Low-cost BGA sockets for mass market applications have evolved the use of stamped and formed springs that cradle each ball of the BGA and provide some measure of mechanical compliance needed to urge a spring connector into contact with a mating ball. In such sockets, variations of stamped and formed springs are configured to use two or more formed springs to grip each ball, and thereby, to make positive electrical contact while retaining the ball mechanically. However, miniaturization and density of mechanically stamped and formed springs are limited to a certain size by present manufacturing capabilities. Although advances continue to be made in the manufacturing art of stamping and forming springs, sockets with contactors thusly made are limited in density by the complexity of stamping and forming very small miniaturized springs. Further, the mechanical compliance of a stamped and formed spring is typically small in a vertical direction, i.e., perpendicular to a substrate of a ball. Because of small compliance in the vertical direction, a miniature stamped and formed spring may be unable to accommodate motion of a contactor support relative to a ball mated to it, thereby allowing vibration, mechanical shock load and forces, flexure, and the like to cause the connector to slide over the surface of the ball. It is known in the industry that repeated microscopic motion of one contact relative to a mating contact causes fritting or a build up of small particle debris that can lead to contact failure.
Stamped and formed spring contacts are typically held in an array of shaped through holes in a molded plastic housing to form a connector assembly. As connector assemblies are miniaturized, the molding and assembly process become increasingly difficult and costly, thereby limiting the extension of connectors based on formed spring contacts to higher densities.
BGA sockets have also been constructed with contactors that make electrical contact to a bottom region of a ball by means of bundles of helical wires, wires in elastomeric material, cantilever springs, lithographically formed flat springs and other contactors that apply force vertically to a mating ball. The vertical force is necessary to make a good connection between a ball of a BGA and such force is significant for BGA packages with a large number of balls or bumps. For example, the clamping force for a BGA socket that applies force vertically to 1200 contact bumps is as high as 30 Kg to achieve adequate contact to each of the contact bumps. The clamping force needed by BGA sockets that make contact by applying force vertically is an increasing problem as the number of contact bumps increases into the thousands.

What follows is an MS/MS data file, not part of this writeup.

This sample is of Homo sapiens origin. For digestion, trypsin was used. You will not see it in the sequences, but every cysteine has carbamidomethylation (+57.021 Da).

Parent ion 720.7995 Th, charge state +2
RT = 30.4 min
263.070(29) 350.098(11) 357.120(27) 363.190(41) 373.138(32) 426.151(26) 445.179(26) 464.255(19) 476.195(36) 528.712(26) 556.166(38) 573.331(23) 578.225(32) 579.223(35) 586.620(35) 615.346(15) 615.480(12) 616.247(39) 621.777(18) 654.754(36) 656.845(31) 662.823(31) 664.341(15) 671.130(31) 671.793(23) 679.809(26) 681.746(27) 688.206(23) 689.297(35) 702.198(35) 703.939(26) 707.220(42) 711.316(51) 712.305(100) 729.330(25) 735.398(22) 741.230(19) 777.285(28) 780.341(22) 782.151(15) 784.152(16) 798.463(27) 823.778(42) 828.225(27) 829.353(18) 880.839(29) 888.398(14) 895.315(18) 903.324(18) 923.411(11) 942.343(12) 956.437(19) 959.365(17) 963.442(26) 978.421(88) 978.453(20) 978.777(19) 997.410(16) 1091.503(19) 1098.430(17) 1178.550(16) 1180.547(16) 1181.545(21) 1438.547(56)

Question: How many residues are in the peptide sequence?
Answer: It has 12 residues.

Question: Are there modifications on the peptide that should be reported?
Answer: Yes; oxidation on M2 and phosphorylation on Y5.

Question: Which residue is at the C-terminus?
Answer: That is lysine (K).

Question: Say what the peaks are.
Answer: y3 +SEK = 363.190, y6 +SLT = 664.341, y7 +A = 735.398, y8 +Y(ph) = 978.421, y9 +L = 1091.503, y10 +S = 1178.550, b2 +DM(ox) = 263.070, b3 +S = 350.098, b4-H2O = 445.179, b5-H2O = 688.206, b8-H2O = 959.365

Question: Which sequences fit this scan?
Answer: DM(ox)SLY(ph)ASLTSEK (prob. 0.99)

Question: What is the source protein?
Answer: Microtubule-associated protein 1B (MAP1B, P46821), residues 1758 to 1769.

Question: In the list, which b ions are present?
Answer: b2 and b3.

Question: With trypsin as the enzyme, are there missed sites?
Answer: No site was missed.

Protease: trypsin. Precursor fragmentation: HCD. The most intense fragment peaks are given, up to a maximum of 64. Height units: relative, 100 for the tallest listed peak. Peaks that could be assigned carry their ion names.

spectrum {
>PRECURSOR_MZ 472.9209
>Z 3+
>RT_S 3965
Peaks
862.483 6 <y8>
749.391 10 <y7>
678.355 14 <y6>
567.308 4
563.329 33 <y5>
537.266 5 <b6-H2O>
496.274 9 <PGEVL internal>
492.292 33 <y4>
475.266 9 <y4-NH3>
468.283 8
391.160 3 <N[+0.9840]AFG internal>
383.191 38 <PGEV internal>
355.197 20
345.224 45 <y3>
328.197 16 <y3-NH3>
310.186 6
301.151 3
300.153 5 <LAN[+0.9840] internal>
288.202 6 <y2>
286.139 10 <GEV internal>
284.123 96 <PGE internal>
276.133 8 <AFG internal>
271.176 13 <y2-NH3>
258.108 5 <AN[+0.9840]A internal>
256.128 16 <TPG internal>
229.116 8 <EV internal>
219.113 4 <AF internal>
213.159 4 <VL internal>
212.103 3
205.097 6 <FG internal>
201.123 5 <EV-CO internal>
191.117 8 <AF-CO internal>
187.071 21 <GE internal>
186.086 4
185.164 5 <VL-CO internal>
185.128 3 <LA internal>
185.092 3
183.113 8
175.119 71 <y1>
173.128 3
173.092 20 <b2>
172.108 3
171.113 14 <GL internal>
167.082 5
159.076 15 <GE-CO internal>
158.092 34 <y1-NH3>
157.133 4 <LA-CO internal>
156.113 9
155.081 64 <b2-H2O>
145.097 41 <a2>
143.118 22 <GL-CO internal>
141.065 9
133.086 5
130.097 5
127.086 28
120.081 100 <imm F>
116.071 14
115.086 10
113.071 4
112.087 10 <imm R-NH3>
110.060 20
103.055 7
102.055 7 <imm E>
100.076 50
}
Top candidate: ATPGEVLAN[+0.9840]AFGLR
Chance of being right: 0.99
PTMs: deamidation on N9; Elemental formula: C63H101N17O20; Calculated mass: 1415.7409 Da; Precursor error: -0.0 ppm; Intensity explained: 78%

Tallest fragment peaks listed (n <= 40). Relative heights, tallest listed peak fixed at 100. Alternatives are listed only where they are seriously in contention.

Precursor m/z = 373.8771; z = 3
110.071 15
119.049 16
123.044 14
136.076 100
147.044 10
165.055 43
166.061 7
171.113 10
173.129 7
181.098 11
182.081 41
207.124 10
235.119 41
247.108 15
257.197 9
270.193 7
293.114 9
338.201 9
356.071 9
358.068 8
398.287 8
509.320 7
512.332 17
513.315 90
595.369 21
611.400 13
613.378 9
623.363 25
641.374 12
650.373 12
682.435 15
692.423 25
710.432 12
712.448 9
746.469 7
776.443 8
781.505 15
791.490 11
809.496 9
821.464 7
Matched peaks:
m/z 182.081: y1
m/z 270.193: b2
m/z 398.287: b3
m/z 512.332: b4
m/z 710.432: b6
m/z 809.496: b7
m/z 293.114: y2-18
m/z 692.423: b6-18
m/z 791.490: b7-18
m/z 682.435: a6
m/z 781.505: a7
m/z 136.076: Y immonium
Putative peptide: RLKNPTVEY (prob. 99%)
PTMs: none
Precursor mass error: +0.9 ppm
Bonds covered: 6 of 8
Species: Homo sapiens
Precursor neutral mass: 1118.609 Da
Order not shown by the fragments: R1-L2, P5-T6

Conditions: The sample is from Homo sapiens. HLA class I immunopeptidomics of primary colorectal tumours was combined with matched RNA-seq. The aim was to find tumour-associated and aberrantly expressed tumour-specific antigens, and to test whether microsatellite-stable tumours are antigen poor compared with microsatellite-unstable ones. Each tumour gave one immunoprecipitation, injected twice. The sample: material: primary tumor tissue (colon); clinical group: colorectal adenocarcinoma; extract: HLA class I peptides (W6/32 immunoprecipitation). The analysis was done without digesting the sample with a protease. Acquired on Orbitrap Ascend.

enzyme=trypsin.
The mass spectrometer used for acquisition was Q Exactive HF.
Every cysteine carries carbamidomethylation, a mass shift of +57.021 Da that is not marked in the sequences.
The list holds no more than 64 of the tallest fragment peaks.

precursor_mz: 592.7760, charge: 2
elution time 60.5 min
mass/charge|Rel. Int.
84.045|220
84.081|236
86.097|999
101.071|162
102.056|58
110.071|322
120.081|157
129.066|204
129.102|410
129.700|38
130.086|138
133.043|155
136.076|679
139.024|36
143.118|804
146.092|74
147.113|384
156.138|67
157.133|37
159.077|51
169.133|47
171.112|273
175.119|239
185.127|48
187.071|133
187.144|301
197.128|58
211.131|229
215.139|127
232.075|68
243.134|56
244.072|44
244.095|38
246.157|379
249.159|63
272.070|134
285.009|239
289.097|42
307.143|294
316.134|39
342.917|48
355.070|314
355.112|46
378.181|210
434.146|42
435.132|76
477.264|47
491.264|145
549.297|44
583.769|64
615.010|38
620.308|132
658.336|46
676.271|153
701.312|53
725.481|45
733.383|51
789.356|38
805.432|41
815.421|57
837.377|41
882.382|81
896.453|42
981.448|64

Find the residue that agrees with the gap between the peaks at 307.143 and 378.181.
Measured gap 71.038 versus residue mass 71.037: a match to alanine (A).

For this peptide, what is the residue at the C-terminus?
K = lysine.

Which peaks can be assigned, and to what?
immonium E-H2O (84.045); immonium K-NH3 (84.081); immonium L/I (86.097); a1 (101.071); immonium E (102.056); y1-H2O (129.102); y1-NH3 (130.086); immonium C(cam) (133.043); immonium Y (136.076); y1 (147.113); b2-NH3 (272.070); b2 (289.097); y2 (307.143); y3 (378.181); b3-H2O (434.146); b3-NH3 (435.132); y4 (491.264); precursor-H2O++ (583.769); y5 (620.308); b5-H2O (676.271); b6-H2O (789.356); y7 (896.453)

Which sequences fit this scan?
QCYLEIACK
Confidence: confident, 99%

As is well known to those of ordinary skill in the art, a primary function of prior art connectors is to provide reliable and repeatable electrical contact to electrical terminals without causing damage to either. Further, a connector must provide a low resistance connection over a product lifetime that involves repeated temperature cycles, mechanical shock, vibration and flexure. As such, contact resistance is one measure of reliability of a connector as determined as a function of a number of temperature cycles, a number of drops, a number of flexures and a G-force level of vibration. As the size and spacing of terminals on microelectronic devices continue to be miniaturized, maintaining contact between the terminals and socket contactors is proving increasingly difficult. Sockets that rely upon frictional forces to retain the microelectronic device in the socket cannot easily be extended to terminal densities projected for the future. Improvements are needed in technology for contacting and retaining microelectronic devices in sockets and connectors of future electronic systems.
In accordance with one or more embodiments of the present invention, a connector is provided for making electrical connection to bulbous terminals on microelectronic devices and for mechanically retaining the terminals in the mating connectors. In particular, one embodiment is a connector for making electrical connection to a bulbous terminal, the connector comprising: a metal tube with a cylindrical wall extending from a mating end, wherein: (a) two or more slots perforate the wall and extend from the mating end along the tube; (b) two or more apertures perforate the wall and are disposed in a circumferential array disposed a distance from the mating end; and (c) each of the two or more slots transects one of the two or more apertures to divide the mating end of the tube into resilient prongs.